With all the confusion surrounding software patents, Judge Otero of the Central District of California has historically done  his best to provide clarification. The case of Timeplay, Inc. v. Audience Entertainment, LLC, CV 15-05202 SJO (Nov. 10, 2015, C.D. CA) may be the most insightful opinion to date. In this case, Judge Otero held an invention to be patent-eligible and provided a detailed framework for arriving at his decision.

The invention of the asserted patent is a multi-player video game. Participants play the game in separate locations, connected to each other by a server. The players use conventional video game equipment to do so, for example, a controller and display screen.

Timeplay sued Audience Entertainment for patent infringement, and Audience Entertainment responded to the complaint with a motion to dismiss for lack of patentable subject matter under §101 and Alice. Audience Entertainment argued the invention was “nothing more than the abstract idea of allowing multiple people to play a game together on a shared display using generic computer and communications hardware.” Judge Otero cited this characterization several times throughout the opinion and later discussed the importance of how the alleged “abstract idea” is defined:

As articulated by another court in this district, “[t]he characterization of the claim is essential to the [Section]  101 inquiry.

Applying the Alice framework, Judge Otero first determined whether the invention was really drawn to an abstract idea. This prong of the test has confused many, with Judge Wu of the same Central District of California once holding that an abstract idea is similar to profanity, in that “I shall not today attempt further to define the kinds of material I understand to be embraced within that shorthand description; and perhaps I could never succeed in intelligibly doing so. But I know it when I see it.” Eclipse IP v. McKinley Equipment. Here, however, Judge Otero attempted to lay out a framework:

Although there is some disagreement among courts as to how expansively a claim should be   examined at Alice/Mayo step one, the Federal Circuit and courts in this district require that a court examine the purpose of the challenged claim to determine whether it is abstract…the court must identify the purpose of the claim – in other words, what the claimed invention is trying to achieve – and ask whether that purpose is abstract.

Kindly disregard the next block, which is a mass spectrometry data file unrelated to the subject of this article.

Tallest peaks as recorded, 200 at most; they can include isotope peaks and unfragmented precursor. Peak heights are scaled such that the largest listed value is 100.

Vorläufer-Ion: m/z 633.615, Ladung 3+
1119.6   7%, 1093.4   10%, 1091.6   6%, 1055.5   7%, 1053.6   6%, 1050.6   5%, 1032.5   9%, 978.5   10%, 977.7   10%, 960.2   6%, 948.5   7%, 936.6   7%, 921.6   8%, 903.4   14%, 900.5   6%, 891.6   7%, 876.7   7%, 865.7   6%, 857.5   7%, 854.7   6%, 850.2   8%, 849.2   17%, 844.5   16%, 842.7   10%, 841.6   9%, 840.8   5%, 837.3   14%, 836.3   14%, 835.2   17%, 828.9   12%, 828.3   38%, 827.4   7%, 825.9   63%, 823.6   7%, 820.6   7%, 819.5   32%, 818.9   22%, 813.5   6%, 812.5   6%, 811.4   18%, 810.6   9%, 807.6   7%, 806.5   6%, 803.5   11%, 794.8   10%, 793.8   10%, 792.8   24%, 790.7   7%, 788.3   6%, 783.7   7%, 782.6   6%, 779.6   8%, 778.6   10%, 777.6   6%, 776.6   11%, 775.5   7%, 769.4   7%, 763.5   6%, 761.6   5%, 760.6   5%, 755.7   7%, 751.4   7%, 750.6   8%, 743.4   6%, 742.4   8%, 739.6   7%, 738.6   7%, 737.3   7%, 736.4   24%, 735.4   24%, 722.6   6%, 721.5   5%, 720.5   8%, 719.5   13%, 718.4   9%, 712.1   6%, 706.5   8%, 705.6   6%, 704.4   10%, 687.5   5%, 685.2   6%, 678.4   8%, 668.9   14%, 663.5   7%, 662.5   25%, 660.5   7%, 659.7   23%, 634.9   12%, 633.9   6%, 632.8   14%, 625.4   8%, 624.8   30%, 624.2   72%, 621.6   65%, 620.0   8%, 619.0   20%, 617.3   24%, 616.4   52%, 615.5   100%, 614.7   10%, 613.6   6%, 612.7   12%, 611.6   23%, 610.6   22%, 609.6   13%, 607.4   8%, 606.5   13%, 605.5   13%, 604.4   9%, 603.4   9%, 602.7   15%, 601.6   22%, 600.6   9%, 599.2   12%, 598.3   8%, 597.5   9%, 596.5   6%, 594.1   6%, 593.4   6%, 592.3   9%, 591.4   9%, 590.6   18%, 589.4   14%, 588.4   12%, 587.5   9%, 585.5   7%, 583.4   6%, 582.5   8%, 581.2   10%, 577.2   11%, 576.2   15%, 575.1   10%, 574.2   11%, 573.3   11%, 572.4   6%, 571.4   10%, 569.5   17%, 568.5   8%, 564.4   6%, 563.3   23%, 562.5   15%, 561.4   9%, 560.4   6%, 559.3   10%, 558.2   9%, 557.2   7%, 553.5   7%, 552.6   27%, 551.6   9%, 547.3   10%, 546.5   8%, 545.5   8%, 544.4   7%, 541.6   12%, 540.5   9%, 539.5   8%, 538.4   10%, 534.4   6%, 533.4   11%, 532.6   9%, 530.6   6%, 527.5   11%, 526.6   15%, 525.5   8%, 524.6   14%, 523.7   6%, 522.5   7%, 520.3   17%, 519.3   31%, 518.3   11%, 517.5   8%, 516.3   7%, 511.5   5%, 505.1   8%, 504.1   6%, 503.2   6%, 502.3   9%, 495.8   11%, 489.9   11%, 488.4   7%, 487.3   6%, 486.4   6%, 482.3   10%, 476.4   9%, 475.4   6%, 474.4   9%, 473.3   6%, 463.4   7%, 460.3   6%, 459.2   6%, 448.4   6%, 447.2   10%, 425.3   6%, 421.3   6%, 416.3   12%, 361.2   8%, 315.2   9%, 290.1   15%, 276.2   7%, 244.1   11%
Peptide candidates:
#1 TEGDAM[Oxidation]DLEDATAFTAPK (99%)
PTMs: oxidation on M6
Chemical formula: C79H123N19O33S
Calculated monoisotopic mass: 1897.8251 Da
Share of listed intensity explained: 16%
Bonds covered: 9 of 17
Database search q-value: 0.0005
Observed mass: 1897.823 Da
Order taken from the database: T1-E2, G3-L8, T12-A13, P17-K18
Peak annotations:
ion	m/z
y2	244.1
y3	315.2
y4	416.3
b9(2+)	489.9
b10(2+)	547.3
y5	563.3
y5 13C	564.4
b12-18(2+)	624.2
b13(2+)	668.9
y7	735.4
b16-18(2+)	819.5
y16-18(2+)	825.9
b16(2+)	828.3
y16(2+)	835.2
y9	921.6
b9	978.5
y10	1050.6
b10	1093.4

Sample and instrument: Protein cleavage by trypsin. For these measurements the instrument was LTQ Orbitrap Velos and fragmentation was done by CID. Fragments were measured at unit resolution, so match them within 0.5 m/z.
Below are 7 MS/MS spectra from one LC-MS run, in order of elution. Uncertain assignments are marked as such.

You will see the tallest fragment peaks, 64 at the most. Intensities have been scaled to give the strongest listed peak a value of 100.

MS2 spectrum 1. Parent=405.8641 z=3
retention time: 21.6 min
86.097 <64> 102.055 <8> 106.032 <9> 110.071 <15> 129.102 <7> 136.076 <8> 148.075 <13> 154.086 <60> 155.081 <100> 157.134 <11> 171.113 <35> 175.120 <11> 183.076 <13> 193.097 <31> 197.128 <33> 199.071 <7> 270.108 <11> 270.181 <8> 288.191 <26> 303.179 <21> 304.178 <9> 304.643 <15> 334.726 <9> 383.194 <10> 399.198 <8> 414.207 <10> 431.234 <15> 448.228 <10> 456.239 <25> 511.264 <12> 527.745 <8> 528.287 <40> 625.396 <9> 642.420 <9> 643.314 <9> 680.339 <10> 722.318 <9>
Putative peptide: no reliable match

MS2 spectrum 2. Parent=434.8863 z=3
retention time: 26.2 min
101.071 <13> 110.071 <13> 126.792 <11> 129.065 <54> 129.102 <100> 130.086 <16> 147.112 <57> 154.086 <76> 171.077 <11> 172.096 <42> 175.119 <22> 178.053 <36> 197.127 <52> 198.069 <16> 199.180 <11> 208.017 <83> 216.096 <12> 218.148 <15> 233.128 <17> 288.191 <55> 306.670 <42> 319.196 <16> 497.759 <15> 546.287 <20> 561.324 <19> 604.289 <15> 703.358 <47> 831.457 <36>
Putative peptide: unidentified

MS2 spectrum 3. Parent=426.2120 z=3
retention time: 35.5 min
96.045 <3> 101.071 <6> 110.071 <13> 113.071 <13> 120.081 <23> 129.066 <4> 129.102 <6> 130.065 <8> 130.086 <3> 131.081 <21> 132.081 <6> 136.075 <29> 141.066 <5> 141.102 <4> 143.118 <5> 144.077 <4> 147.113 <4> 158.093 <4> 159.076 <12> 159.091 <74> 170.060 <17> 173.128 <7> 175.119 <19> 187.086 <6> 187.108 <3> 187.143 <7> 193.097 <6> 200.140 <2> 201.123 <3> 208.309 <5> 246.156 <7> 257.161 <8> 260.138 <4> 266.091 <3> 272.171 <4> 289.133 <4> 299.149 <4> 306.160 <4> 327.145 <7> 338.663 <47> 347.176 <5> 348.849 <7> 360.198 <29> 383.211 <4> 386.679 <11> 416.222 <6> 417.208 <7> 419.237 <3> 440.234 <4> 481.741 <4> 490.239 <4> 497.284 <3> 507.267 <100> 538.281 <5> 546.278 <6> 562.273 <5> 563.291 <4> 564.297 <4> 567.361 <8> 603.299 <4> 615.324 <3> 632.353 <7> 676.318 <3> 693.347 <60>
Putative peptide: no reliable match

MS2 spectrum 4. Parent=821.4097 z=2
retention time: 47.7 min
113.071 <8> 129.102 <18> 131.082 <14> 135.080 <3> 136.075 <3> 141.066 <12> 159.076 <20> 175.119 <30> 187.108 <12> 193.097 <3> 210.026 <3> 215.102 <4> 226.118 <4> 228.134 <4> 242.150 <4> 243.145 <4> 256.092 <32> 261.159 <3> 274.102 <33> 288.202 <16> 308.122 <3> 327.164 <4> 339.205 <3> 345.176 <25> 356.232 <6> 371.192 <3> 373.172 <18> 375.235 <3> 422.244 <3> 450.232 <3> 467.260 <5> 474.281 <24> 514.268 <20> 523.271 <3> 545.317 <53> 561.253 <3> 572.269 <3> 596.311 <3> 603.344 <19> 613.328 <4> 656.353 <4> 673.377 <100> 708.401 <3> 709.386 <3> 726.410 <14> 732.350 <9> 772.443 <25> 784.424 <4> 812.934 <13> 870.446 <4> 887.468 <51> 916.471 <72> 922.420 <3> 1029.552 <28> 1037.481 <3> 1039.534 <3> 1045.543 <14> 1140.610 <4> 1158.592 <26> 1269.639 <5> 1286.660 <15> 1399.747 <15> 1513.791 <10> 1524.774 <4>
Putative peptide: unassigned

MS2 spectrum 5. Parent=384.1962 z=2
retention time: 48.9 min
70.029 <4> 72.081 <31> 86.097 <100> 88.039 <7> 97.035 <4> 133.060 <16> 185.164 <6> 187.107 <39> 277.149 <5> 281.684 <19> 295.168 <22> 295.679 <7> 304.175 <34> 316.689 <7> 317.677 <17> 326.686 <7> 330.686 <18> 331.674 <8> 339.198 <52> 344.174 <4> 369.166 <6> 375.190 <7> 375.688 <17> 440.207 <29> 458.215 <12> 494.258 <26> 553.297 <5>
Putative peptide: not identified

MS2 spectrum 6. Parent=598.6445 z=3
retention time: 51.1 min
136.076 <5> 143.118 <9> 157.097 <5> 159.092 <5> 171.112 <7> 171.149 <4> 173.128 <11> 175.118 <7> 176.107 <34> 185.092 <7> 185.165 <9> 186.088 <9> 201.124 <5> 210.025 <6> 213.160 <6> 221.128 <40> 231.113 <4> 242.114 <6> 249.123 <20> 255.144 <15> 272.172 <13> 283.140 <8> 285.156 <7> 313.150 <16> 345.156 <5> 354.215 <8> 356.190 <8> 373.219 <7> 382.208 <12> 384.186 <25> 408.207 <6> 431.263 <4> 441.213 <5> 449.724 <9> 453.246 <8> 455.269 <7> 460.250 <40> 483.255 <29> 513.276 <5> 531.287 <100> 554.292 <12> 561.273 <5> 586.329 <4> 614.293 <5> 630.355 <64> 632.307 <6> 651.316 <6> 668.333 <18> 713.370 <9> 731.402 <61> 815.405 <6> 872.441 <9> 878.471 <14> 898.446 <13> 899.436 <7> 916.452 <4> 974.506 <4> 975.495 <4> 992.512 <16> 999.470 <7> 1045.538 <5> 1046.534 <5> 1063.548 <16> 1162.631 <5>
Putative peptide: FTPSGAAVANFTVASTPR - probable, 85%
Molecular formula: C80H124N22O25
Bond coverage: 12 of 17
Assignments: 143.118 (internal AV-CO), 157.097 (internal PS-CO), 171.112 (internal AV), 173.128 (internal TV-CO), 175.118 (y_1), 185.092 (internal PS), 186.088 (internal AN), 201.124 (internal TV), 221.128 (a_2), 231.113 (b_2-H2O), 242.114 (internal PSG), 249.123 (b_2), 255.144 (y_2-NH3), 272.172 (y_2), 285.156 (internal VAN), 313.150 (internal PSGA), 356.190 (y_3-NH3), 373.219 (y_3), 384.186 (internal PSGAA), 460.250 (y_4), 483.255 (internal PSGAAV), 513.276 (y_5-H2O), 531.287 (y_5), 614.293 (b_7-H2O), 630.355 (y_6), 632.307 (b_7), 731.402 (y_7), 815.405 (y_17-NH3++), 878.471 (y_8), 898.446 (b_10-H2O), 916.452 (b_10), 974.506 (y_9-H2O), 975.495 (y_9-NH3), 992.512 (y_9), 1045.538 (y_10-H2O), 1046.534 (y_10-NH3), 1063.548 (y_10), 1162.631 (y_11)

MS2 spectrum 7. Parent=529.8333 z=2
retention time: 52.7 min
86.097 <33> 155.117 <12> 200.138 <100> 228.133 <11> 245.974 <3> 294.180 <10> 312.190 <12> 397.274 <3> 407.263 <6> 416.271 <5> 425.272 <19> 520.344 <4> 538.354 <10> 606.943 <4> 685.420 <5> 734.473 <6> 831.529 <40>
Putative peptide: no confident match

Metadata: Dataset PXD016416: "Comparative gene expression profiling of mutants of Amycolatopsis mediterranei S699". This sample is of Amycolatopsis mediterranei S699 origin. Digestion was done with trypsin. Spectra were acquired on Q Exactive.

Judge Otero then looked to the specification to find a “purpose” and noted the specification listed objectives for the invention. Finding the particular objective to be non-abstract, Judge Otero held the invention to be patent-eligible.

The court then applied Alice step 2 and addressed the defendant’s characterization of the claims: “such a characterization both ignores the stated purpose of the patented invention and the limitations of the claims themselves.” Citing additional case law such as the DDR Holdings decision, Judge Otero then held the claims to be patent-eligible.


The Timeplay case is a breath of fresh air for those looking for guidance on patentable subject matter. Although not a Federal Circuit decision, Judge Otero is an influential judge in the patent world and his analysis provides a clear articulation of a starting point for the patentable subject matter framework; most importantly, the purpose and characterization of the invention. This starting point calls into question the long-held view that “objectives” in a patent specification are categorically wrong. Indeed, the objective in Timeplay’s patent saved it from an Alice challenge by connecting the patented invention to   its “purpose” for determining abstractness. The characterization of the invention was also a common theme throughout the opinion. Judge Otero cited the importance of the characterization while striking down what he thought was an overly abstract characterization offered by the defendant.